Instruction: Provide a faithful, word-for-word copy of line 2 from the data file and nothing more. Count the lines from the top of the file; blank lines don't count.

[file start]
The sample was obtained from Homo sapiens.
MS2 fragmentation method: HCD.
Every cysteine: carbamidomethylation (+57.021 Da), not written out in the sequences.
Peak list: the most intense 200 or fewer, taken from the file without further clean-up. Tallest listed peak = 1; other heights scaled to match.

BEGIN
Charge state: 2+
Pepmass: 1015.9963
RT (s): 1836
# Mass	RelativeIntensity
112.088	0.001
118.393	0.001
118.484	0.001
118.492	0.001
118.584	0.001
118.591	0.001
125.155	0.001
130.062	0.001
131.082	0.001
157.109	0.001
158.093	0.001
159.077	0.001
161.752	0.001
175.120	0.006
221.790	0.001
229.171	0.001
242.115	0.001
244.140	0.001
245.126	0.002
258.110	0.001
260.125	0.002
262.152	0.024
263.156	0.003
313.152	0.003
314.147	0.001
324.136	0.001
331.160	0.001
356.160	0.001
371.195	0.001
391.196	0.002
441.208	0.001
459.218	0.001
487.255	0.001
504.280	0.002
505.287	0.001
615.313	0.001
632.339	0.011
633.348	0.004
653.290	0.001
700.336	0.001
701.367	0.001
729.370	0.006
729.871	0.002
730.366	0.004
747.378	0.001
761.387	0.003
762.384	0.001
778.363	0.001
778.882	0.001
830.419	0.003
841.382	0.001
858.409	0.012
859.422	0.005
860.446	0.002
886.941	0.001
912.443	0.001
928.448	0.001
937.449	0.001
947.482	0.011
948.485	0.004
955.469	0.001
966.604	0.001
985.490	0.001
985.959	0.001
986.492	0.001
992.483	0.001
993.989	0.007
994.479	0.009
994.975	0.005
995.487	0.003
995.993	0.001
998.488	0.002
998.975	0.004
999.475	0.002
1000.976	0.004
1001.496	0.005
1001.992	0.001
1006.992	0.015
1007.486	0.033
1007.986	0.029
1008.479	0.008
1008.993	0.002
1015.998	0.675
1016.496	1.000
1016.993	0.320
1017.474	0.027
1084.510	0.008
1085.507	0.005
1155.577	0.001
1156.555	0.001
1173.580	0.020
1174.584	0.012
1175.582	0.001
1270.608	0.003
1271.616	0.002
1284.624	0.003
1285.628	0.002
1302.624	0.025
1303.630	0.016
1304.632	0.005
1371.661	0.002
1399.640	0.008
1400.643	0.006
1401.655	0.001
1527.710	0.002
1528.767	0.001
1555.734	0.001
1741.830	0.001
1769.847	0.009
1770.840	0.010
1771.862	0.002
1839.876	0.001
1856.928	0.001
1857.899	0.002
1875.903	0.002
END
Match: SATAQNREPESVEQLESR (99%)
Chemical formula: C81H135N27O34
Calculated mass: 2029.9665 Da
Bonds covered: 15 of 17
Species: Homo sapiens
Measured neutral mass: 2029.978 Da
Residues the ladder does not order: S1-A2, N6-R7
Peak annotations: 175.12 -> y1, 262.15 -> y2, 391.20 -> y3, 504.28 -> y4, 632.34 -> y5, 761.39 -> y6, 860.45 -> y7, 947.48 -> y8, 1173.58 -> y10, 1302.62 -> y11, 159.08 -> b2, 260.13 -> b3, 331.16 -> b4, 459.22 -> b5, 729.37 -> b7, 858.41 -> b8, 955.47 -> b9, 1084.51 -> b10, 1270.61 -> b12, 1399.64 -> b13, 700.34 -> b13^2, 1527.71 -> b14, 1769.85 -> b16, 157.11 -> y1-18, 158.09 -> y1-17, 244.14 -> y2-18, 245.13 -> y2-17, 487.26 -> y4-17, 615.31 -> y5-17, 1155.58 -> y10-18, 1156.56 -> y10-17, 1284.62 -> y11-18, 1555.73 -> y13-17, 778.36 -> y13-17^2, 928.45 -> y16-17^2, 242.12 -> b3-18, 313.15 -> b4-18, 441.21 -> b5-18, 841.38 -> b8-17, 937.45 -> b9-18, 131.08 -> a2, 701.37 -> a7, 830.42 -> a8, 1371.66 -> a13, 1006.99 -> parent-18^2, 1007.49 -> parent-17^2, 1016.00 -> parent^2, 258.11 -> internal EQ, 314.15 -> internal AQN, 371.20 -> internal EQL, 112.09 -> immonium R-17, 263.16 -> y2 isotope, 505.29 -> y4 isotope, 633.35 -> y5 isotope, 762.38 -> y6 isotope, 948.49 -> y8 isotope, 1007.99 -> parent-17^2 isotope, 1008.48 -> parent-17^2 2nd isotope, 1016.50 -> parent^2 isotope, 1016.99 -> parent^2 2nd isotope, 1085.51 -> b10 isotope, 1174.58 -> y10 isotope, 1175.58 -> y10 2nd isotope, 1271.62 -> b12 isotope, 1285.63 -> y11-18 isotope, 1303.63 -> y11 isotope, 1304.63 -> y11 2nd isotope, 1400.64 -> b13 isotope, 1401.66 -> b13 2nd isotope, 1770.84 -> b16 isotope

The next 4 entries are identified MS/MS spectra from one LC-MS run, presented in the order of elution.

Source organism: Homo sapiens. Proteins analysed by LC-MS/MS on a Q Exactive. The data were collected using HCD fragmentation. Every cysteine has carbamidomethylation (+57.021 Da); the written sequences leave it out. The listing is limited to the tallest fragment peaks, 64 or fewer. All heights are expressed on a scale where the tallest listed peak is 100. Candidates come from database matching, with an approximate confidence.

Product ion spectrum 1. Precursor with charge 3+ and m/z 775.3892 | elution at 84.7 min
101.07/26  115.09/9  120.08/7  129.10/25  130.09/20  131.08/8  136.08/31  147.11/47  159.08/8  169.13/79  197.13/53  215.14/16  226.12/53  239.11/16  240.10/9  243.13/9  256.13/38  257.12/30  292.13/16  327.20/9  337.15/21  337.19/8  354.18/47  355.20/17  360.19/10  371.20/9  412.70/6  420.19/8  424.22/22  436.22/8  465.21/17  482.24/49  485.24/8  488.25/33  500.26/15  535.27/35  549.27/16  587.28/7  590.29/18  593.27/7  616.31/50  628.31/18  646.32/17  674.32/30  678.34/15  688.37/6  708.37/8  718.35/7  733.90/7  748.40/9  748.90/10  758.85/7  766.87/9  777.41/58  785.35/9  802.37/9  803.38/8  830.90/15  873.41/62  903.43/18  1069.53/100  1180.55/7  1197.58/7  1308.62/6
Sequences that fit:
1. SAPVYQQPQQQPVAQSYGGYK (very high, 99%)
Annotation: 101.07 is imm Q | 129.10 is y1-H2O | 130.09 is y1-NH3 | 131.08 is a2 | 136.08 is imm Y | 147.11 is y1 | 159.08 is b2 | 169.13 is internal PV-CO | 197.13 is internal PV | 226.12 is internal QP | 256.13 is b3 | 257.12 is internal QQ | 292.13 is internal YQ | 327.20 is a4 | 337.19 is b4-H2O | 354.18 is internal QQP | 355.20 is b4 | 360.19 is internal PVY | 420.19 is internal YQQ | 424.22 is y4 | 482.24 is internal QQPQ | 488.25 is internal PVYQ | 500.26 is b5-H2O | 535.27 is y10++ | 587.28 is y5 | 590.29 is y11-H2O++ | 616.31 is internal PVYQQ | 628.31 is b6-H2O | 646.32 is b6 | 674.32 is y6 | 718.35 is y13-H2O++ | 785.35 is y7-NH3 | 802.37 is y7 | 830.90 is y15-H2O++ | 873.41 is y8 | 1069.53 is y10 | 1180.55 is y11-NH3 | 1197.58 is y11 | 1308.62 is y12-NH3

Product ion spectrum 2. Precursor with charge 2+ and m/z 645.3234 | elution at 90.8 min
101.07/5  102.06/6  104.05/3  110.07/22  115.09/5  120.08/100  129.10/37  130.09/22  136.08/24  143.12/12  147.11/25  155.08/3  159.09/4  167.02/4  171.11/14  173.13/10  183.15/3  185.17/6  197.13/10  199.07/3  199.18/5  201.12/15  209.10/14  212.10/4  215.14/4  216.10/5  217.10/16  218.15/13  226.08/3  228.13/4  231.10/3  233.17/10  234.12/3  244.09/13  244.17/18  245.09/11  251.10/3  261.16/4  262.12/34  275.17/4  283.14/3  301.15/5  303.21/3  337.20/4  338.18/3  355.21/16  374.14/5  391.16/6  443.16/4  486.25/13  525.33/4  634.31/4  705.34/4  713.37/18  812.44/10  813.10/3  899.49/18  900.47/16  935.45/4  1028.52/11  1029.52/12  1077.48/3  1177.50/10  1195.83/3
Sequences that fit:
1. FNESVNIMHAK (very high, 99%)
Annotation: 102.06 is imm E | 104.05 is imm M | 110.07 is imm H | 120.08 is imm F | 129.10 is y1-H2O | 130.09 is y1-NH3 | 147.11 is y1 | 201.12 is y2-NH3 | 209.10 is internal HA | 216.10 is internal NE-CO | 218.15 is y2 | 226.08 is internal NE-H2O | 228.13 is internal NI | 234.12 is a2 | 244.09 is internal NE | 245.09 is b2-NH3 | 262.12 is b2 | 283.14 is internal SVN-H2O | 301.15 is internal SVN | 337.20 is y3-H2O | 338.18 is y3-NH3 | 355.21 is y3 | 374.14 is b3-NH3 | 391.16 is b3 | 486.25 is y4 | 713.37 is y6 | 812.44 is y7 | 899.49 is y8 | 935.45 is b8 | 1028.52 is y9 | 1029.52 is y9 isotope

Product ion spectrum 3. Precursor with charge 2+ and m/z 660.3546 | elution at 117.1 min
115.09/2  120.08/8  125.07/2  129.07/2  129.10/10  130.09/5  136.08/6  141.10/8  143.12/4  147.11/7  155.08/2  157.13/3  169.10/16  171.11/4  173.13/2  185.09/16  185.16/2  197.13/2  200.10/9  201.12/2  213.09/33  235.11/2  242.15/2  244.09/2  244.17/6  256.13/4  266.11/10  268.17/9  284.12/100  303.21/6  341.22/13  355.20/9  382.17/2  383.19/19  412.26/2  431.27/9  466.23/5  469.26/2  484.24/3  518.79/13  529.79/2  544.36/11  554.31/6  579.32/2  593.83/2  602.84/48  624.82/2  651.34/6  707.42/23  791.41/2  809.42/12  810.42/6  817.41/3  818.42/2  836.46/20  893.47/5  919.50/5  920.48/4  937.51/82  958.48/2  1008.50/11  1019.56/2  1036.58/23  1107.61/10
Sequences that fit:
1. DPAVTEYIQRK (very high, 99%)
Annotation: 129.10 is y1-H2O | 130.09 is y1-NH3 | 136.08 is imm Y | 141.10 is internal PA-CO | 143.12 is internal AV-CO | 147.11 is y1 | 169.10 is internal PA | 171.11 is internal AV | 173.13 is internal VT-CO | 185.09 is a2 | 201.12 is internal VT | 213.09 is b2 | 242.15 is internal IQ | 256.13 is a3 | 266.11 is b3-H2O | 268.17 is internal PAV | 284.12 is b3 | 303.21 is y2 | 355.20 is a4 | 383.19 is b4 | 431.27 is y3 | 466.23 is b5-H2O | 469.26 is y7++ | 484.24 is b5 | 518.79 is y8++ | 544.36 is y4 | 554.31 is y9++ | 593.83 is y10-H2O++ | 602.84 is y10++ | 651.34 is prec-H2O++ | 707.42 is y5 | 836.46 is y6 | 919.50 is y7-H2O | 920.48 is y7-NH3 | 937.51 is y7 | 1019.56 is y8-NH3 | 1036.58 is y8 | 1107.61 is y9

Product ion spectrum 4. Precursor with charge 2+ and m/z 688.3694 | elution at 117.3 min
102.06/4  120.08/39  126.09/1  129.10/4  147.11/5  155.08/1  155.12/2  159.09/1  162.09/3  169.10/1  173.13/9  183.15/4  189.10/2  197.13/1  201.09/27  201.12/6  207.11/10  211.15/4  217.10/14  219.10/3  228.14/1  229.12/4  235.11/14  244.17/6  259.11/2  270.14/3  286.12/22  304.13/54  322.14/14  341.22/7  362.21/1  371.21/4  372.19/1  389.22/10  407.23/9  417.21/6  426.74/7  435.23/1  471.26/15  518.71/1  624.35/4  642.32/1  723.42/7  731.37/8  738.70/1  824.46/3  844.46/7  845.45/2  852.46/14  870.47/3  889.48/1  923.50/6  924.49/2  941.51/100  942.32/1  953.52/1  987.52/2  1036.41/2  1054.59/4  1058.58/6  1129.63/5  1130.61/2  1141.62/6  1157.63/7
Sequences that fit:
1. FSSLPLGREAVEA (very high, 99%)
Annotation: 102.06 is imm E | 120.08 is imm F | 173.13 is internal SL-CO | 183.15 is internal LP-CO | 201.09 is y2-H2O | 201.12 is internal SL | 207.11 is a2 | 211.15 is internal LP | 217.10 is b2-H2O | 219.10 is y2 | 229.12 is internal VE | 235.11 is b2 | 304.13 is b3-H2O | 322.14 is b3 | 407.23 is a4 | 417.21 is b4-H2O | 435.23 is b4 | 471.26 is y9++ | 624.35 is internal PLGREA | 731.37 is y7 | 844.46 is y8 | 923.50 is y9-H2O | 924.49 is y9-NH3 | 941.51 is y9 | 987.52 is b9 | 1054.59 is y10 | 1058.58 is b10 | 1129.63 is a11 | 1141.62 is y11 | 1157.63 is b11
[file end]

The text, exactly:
MS2 fragmentation method: HCD.